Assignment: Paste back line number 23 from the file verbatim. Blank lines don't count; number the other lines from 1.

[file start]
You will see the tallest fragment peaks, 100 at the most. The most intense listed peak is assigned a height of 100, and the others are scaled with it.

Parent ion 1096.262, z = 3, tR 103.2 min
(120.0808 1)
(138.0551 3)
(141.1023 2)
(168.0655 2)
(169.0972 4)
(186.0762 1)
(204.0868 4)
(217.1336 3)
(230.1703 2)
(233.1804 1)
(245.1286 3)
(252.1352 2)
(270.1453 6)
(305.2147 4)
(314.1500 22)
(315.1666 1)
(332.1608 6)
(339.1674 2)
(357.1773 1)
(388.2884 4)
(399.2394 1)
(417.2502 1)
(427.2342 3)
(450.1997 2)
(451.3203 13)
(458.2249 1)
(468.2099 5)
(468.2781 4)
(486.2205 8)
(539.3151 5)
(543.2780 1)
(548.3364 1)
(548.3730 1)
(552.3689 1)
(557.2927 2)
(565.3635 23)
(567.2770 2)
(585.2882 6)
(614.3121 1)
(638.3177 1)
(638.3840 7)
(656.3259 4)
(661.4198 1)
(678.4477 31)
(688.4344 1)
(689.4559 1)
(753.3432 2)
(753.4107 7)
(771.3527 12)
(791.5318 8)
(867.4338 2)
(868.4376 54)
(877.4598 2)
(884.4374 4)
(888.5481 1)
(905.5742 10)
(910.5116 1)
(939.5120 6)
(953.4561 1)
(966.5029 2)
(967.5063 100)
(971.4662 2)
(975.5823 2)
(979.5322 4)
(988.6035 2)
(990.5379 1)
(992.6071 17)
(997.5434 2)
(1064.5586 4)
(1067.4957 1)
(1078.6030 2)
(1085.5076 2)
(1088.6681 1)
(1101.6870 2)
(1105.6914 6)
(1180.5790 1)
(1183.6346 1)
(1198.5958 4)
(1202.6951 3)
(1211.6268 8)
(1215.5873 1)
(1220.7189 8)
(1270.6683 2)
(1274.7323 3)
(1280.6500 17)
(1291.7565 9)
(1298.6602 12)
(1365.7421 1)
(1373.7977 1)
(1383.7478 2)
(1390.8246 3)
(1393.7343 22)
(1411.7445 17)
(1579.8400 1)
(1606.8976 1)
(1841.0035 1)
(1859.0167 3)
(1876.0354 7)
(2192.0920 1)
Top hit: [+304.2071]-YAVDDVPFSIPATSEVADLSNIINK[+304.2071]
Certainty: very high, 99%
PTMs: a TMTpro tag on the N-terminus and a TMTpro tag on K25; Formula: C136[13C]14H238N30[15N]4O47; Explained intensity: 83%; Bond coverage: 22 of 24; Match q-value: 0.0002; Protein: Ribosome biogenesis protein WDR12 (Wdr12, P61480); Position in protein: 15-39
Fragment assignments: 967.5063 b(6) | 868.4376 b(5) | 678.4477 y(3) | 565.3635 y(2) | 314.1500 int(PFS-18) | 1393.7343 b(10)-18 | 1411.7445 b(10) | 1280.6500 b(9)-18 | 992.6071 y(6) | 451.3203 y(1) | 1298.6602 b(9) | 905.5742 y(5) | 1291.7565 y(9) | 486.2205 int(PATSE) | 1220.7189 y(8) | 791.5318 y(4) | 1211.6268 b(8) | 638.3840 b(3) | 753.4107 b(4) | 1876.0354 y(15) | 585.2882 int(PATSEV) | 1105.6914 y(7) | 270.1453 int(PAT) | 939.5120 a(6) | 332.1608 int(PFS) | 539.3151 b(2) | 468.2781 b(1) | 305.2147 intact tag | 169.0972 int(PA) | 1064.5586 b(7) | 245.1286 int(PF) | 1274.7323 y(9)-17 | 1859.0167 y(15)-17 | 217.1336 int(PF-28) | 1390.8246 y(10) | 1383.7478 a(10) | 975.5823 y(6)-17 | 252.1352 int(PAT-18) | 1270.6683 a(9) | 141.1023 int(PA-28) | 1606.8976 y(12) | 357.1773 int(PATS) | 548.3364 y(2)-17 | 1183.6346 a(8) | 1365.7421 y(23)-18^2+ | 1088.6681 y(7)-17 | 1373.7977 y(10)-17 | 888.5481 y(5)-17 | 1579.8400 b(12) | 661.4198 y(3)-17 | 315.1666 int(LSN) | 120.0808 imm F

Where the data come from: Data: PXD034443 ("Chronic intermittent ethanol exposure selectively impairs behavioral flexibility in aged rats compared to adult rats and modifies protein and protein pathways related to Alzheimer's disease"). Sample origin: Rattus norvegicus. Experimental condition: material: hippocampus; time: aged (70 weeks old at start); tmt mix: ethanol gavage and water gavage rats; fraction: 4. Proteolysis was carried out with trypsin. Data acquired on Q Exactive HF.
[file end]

(399.2394 1)